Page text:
The CO2 flux from upwelling areas can be estimated from the corresponding deviation (Fig. 4c), mass flow data of upwelling, and opal burial rates in those areas18. In the North Pacific, estimation of the mass transport is complicated 19. For the Southern Ocean, however, using mass transport data for upwelling 20, CO2 emission is calculated (as the product of mass transport rate and the extent of deviation from linearity) to be around 30 Tmol/year. The contribution of opal burial is not included in this calculation, but it is less than 10%. This estimate is very small compared to the rate of total carbon exchange between the ocean and atmosphere, but is comparable to the carbon removal rate attributed to terrestrial weathering 21. Nevertheless, this CO2 emission could be crucial to the oceanic carbon budget, as it is not readily ‘cancelled out’ because of originating from the deep ocean. It can therefore be a critical component for understanding carbon budget variations during the transition between glacial and interglacial stages. It is widely accepted that a proportion of the carbon sequestered by the ocean during glacial times was returned to the atmosphere during deglacial times22. Such a mechanism explains very well that CO2 is released during deglacial times, in tandem with an increase in opal burial 23.
Incidentally, it has been argued that the ‘unexploited’ high abundance of DIN in the Southern Ocean, together with Si depletion, are exported to (and affects the biological productivity of) lower latitudes by sub-Antarctic mode water (SAMW) of typical density (σθ) = 26.8 24. However, as shown in Fig. 3c, it is clear that BOW does not propagate during the transportation. The tendency of water to absorb/release CO2 should be acquired rather locally by the addition of dust or oxidation of OC.
The mechanism developed in this paper does not contradict observations of opal flux in the oceans4. Significantly, high opal export is only seen in upwelling-active areas, where the (ΔTIC/ΔSi) stoichiometric relationship has collapsed. In many regions, where the observed (ΔTIC/ΔSi) ratio of ~ 0.6 to 0.8 applies, opal export to deep water is smaller than 30 mmolSi m− 2yr− 1 (ref. 4). This is consistent with Si increasing by 10 µmol/kg or less in the deep water, during the time taken to flow from the North Atlantic to the North Pacific (~ 1000 year). However, such an increase is significantly smaller than as shown by observations.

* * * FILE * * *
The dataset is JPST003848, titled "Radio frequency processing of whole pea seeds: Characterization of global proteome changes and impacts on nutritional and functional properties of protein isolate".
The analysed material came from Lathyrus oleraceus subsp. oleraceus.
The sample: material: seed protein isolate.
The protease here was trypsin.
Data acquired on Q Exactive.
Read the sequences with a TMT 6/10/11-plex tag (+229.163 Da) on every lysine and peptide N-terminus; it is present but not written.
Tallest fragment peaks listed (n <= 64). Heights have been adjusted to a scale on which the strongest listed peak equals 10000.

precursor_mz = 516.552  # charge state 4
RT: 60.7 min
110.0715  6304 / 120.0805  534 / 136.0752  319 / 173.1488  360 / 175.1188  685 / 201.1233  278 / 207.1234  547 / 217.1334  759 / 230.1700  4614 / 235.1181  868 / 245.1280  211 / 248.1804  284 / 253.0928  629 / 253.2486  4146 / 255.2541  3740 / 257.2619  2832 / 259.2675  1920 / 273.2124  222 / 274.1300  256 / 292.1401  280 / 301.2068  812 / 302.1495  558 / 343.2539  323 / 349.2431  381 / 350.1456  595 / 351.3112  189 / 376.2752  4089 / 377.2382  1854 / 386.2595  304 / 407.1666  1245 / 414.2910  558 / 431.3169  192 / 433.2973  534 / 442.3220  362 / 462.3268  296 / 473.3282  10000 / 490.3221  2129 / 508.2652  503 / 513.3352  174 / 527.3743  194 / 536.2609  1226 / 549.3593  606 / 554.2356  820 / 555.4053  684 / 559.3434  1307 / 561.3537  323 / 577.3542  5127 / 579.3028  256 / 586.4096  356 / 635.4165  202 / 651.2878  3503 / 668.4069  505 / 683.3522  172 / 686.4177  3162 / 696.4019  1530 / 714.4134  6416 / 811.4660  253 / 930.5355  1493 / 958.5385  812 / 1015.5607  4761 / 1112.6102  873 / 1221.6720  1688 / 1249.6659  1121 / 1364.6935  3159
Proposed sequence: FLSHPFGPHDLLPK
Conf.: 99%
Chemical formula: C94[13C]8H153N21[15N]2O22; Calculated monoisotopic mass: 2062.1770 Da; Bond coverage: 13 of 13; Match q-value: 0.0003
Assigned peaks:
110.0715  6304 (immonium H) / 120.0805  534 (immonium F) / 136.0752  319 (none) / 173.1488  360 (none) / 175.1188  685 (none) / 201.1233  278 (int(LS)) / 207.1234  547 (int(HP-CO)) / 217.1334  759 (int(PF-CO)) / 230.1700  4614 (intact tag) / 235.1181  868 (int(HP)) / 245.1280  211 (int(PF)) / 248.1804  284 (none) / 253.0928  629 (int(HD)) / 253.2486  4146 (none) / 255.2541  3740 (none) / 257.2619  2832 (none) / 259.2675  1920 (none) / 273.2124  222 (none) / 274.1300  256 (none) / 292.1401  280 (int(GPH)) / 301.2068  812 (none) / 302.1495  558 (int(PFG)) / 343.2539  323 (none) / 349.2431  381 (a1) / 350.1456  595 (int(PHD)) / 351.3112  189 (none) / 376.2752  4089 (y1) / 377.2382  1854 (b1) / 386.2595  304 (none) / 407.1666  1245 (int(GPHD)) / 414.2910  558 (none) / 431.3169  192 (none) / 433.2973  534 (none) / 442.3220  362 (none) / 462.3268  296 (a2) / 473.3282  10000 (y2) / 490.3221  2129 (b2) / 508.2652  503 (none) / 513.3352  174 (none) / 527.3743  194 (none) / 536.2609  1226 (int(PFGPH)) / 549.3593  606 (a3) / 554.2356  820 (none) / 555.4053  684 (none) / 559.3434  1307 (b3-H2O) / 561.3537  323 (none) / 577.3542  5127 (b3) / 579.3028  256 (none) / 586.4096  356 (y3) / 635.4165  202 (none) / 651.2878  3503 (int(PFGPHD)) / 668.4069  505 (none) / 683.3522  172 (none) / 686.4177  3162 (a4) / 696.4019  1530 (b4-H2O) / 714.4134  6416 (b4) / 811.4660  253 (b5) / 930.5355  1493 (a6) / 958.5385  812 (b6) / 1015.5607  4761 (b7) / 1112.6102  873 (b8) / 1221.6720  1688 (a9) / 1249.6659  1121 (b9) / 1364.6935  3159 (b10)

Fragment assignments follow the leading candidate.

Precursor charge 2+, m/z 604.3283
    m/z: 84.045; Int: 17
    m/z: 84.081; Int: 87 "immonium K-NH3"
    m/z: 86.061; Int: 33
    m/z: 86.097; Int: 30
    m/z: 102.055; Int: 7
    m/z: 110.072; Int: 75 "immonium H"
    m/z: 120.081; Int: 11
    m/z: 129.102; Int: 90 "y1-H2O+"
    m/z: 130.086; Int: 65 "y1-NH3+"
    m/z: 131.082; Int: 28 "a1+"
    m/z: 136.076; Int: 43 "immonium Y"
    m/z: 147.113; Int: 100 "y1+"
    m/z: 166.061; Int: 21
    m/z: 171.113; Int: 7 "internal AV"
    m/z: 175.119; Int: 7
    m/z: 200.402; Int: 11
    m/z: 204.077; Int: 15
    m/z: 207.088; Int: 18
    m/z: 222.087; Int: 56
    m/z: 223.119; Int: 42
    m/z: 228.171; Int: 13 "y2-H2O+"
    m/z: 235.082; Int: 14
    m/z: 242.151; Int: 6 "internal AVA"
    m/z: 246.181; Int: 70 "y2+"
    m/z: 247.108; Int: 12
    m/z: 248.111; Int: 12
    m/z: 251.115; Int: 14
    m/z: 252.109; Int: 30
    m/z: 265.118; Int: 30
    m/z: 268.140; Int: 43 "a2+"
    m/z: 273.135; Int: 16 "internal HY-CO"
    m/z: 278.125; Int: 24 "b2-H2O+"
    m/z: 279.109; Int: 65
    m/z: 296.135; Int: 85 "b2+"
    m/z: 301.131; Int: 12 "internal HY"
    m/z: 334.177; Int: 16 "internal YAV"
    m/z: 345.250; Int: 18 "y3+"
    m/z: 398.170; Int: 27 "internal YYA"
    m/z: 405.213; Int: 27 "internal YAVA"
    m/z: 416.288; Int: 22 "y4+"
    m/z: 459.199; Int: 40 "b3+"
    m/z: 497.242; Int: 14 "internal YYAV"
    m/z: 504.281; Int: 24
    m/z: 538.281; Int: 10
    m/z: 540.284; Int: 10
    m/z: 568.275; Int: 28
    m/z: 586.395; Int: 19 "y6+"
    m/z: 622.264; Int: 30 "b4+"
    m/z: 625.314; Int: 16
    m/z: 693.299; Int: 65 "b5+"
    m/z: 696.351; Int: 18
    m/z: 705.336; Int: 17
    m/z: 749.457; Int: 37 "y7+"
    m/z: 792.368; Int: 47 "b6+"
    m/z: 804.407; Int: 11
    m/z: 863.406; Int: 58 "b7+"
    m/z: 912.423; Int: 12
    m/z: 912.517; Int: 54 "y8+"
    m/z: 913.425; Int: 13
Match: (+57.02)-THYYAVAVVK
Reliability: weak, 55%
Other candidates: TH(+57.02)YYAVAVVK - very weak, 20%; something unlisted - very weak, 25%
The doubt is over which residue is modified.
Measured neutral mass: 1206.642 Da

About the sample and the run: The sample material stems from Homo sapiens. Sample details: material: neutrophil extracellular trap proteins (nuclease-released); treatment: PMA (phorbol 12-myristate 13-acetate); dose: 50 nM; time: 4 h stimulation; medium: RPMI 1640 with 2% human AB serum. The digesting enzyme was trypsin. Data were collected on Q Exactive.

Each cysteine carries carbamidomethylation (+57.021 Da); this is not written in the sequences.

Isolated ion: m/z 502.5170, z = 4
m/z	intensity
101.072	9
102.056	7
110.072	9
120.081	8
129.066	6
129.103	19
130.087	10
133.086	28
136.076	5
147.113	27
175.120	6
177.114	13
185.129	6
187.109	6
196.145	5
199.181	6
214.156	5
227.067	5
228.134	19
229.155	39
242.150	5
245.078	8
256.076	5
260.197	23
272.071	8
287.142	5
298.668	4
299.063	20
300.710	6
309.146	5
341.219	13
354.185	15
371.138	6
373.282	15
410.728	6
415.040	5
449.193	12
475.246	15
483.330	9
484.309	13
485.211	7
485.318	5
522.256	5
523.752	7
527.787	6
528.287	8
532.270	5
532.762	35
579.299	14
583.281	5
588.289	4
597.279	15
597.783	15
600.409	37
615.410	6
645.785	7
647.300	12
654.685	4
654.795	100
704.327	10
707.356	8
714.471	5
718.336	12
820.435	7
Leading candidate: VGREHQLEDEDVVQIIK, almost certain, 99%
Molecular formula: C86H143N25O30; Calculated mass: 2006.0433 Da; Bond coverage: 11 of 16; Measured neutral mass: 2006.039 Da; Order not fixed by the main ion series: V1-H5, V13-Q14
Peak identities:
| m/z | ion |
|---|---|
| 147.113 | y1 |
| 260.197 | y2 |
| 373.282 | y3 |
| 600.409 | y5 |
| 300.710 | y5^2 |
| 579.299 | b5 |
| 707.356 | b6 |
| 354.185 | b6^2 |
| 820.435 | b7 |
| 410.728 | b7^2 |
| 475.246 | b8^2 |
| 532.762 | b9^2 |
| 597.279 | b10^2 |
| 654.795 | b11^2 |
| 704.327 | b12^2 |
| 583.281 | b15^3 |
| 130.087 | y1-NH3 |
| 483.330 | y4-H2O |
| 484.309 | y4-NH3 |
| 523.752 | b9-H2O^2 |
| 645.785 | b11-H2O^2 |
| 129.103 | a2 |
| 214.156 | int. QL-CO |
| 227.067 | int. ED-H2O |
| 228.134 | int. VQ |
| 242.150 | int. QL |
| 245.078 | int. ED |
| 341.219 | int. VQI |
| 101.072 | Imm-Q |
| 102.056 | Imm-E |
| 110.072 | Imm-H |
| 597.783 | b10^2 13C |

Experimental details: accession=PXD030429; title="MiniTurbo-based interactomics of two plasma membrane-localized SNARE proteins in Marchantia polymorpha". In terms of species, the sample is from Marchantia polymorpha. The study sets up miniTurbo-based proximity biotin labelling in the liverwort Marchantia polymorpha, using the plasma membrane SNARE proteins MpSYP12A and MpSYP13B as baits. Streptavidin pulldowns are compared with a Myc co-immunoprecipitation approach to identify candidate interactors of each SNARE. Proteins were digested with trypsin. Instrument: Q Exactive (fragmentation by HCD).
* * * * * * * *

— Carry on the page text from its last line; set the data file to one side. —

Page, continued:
Deep water to which silica is added in the upwelling areas (see Fig. 4) eventually flows elsewhere, transported by Pacific Deep Water (PDW) in the Pacific or by Antarctic Bottom Water (AABW) in the Atlantic. This is clearly evident in the BOW -index values at 2000 m depth (Fig. 3b), which are more uniform and closer to zero than those at 500 m depth (Fig. 3a). This indicates that the deep water is almost in balance, with respect to CO2. Nevertheless, because of the ‘excess’ Si supplied from deep water in the upwelling areas, the BOW-index values are negative in the North Pacific and in the Southern Ocean. This may appear as a depression in the slope of ΔTIC/ΔSi seen in Fig. 1a and may explain why ΔTIC/ΔSi in Fig. 1a decreases with the increase of silicic acid concentration. Selecting datasets in which [Si] < 60 µmol/kg ensures that there is balance between “CO2 absorbing” dust weathering and “CO2 releasing” organic carbon remineralization, as expressed by Eq. 3. For [Si] < 60 µmol/kg, significant deviation in the (ΔTIC/ΔSi) ratio due to influence of “upwelling active areas” is avoided.
This study is supported by Grant-in-Aid from MEXT (No. 17K05717).